Why Don’t Conservatives Make Great Movies?
I recently had a late-night conversation with a successful Hollywood actor. He was on California time and I was three hours later on Kiawah Island in South Carolina. With the sounds of two oceans as backdrops, we puzzled over something.
Why don’t conservatives make great movies today?
I’m not talking about the Christian film industry, movies like God’s Not Dead or I Still Believe or The Ultimate Gift. Some of those movies are wonderful within their limits. I’m talking about subtle, well-written films with crisp cinematography and worthwhile insight into modern life and the human condition.
My friend from Tinseltown had the obvious answer: Hollywood today is run by the left, and it’s almost impossible to get off the ground in the popular culture without the left behind you.
We Have Stories to Tell
Still, liberalism’s dominance in the film industry has left wide open spaces for conservatives to create and find success. My Hollywood friend brought up 2018, when my friend Brett Kavanaugh was nominated for the Supreme Court. An group of oppo research goons tried to spread the falsehood that Brett sexually assaulted a girl then named Christine Blasey when we were all in high school. Some truly weird and dark stuff happened to me at the time, everything from extortion attempt to honey traps. All to get me to testify against my friend, who was innocent. (The story is going to be a book.)
My Hollywood guy made a point that should be obvious. Had the Senate vote gone the other way, had the extortion, threats, shame-storming and blackmailing won the day for the left, there’d be a movie all right. It would have gone into production just days after the final battle. It would have safely whitewashed the truth, and depicted Brett and me as monsters. Where are the conservatives clamoring to tell the real story, I wonder.
St. Joseph Biden, Patron of Influence-Peddlers
I first met Joe Biden in 1986 when I was in college and he was getting ready to run for president the first time, and I’ve been following his ups and downs, his triumphs and tragedies, ever since. The story of how, against all odds and against the apocalyptic backdrop of America in 2020, Biden rallied in the winter of his life to defeat Trump – and, in the eyes of many, to save the country – is one of the great political tales of this or any age, and I’m thrilled to have a chance to tell it.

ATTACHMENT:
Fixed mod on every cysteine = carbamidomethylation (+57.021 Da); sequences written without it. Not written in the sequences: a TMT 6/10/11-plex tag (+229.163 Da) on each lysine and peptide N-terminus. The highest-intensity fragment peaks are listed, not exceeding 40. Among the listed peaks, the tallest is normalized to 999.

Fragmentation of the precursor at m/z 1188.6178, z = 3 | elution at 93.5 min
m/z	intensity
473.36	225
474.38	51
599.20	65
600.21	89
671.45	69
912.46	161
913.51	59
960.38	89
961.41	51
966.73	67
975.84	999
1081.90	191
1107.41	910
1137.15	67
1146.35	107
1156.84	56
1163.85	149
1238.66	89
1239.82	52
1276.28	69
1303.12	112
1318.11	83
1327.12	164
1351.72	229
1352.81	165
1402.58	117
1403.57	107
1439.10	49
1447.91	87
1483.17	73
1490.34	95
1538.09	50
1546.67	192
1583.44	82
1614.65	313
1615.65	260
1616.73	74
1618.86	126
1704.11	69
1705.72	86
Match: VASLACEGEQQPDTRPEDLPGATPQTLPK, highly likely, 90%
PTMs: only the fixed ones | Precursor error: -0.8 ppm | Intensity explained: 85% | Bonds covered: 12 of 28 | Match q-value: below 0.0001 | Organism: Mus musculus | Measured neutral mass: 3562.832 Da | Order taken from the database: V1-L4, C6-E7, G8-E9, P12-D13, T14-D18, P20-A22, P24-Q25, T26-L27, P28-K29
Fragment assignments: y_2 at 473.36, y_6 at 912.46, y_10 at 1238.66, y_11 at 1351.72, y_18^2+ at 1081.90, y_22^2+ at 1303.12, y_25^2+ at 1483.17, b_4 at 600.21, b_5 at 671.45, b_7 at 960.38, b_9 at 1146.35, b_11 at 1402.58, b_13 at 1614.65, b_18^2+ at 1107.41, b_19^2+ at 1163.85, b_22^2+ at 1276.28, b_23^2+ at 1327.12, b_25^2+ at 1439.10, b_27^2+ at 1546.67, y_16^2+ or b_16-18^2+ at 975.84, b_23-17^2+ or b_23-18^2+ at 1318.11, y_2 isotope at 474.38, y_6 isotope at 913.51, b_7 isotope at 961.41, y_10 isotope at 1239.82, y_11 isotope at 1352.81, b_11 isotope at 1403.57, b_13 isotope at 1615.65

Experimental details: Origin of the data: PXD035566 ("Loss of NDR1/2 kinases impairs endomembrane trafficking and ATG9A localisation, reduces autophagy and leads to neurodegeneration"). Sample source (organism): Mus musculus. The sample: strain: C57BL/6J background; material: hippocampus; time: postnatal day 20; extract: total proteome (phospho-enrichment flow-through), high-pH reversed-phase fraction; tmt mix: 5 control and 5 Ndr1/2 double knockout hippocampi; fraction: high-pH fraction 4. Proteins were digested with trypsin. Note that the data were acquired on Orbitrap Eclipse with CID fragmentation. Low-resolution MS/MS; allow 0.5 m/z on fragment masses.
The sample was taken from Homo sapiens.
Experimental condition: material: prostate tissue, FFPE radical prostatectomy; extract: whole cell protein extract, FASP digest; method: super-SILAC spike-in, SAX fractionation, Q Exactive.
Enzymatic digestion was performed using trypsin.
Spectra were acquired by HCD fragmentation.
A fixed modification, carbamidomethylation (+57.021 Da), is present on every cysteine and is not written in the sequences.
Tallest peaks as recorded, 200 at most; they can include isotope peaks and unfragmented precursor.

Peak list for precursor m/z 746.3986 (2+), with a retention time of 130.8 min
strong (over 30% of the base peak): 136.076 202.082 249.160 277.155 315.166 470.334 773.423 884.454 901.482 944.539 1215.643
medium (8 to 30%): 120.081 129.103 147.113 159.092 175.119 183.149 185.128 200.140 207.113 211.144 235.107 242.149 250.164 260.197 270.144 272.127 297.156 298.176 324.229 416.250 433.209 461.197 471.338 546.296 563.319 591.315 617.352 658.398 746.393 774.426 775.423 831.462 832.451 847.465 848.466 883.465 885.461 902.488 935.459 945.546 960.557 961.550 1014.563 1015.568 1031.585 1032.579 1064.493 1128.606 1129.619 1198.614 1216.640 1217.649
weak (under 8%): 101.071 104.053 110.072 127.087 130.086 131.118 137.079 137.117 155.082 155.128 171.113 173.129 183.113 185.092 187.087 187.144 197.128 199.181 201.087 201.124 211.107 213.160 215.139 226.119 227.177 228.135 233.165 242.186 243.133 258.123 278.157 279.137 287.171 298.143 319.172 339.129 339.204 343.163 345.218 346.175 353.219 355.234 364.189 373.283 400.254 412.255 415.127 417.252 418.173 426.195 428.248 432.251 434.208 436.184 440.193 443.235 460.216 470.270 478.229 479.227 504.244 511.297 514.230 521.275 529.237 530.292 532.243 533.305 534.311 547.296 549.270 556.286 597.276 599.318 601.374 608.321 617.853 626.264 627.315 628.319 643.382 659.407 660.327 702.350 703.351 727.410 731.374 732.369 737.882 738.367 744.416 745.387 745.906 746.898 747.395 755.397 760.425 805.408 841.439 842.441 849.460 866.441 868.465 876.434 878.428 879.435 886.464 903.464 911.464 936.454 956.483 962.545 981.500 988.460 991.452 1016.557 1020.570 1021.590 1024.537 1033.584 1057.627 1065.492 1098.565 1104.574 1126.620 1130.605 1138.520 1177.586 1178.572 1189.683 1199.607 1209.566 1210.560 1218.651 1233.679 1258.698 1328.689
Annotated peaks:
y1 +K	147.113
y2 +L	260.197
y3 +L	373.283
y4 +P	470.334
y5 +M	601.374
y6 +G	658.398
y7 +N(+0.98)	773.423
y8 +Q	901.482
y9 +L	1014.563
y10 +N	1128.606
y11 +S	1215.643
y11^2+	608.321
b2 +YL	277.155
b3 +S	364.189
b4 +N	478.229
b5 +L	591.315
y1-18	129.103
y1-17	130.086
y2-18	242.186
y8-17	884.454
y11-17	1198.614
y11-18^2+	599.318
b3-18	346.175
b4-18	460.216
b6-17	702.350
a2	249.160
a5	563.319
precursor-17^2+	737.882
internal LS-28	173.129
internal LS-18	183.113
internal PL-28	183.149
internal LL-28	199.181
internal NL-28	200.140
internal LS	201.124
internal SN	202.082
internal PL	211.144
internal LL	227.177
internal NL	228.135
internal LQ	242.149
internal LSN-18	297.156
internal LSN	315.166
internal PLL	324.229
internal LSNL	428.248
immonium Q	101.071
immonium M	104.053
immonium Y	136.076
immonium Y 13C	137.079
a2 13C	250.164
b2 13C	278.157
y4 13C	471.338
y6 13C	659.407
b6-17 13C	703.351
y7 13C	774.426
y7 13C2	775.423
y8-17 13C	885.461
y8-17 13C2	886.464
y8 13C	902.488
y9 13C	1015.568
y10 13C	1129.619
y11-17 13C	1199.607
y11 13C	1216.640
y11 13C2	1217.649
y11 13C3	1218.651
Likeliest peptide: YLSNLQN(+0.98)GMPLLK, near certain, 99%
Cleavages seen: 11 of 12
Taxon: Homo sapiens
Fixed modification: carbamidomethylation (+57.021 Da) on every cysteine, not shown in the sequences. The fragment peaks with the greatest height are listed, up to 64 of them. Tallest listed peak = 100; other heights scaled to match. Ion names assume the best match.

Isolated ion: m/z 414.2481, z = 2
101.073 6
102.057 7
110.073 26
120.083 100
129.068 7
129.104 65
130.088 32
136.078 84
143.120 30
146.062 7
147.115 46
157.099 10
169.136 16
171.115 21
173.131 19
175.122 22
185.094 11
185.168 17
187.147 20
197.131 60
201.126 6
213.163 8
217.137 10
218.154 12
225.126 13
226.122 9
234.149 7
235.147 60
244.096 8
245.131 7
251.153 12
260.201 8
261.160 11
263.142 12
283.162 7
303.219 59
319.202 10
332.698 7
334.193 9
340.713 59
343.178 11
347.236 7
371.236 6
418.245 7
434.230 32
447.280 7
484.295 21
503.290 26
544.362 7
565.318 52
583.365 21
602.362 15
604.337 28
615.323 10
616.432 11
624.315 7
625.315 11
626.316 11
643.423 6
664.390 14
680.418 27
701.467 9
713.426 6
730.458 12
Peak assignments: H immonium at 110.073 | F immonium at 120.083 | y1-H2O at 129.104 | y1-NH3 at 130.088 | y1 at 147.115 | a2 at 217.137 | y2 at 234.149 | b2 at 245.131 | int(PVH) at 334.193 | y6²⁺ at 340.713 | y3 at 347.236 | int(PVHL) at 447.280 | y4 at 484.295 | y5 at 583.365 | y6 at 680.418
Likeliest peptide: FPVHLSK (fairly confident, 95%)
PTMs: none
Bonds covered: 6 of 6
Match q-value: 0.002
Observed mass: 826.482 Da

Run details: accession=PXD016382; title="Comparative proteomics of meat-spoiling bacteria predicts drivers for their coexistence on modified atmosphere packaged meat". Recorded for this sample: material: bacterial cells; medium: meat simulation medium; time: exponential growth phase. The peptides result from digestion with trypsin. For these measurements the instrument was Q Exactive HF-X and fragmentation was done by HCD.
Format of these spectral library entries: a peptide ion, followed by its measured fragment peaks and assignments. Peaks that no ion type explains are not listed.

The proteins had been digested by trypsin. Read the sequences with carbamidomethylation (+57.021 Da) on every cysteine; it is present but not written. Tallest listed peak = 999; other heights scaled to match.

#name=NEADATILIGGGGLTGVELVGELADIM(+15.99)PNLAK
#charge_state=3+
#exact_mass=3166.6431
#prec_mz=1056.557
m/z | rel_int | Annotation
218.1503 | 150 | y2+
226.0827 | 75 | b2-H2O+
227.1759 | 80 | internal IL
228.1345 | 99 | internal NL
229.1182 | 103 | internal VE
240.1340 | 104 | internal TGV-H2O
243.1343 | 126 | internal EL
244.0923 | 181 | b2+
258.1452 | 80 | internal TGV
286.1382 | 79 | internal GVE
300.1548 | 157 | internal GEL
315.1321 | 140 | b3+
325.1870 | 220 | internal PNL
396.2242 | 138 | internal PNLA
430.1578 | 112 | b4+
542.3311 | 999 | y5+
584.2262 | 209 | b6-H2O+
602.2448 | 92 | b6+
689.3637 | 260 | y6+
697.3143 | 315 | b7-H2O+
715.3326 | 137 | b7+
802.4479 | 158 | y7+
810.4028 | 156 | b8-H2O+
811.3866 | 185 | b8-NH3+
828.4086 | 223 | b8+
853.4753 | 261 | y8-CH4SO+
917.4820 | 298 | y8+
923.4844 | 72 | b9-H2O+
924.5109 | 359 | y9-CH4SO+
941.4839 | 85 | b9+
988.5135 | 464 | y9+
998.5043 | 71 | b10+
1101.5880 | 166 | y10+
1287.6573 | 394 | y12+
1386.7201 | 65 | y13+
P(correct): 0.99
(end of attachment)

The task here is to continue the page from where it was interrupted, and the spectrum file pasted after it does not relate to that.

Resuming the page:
I’m skeptical that Hunter Biden’s laptop or the Biden Chinese business connections are going to make the final cut. Instead we’ll see a nauseating hagiography.
Stop Pouring Money into Position Papers Nobody Reads
“Can you imagine the possibilities of making the Kavanaugh battle into a film?” my Hollywood guy said. “You don’t make it as some apocalyptic good-vs-evil religious film, although those elements are there. You make it as a psychological thriller. It’s not Left Behind, it’s All the President’s Men. And the flashbacks to the 1980s? Incredible. Imagine the soundtrack. There’s just so much there.”
I have long argued that the right has to stop trying to move the culture via position papers. Stop shoveling huge sums into think tanks to prop up the Ira Coaster Chair in Slightly Pressurized Liberty. Instead, start creating art and culture. Take risks. That’s what the left did.
In 1967 a college student named Jann Wenner borrowed $7,500 and founded Rolling Stone. Around the same time a student named Martin Scorsese was graduating from New York University’s film school. Thousands of other talented people had already broken into the business, and started to change it. In 1968 the Academy Awards nominated these five films for best picture: Guess Who’s Coming to Dinner, The Graduate, In the Heat of the Night, Bonnie and Clyde, and … Doctor Doolittle. Only the last one was a product of the old-time studio system.
These revolutionary artists were laying the groundwork for what would become the liberal establishment. They produced amazing art and made truckloads of money. Now that establishment has now grown corrupt, rancid, and artistically out of ideas.
A Huge Opening, But No Takers
Yet there is no conservative artistic response. Conservatives simply react to other people’s art. They don’t create it. They also blast actors as lazy and pampered, which ironically is itself a lazy way of avoiding the hard work that goes into making art. When I was in college my brother was an actor. Alec Baldwin may be a raging lefty and Hollywood’s biggest pain in the butt, but he also comes from a working class Long Island family and risked everything to go into acting. It’s a great, gutsy American success story.
My brother is an actor. It 1988 he starred in How I Got That Story, a play set in Vietnam. For that performance he’d win the Helen Hayes Award for Outstanding Washington Actor.
I still remembered the night I saw the play. My brother played multiple different parts (that’s just the way the play is written, with one actor taking on many roles). I was backstage when saw my brother come off stage after his curtain call. He was drenched in sweat from head to toe. A stagehand tossed him a white towel. He looked like a summer Olympics athlete after a race.
Making good art is hard. It requires some money, which a lot of conservatives have, but don’t spend to influence culture. The potential payoff at this point in American history is huge. As my buddy from the West Coast noted, there are a lot of great stories out there. Why let the left always be the ones that tell them?
Mark Judge is a writer and filmmaker in Washington, D.C.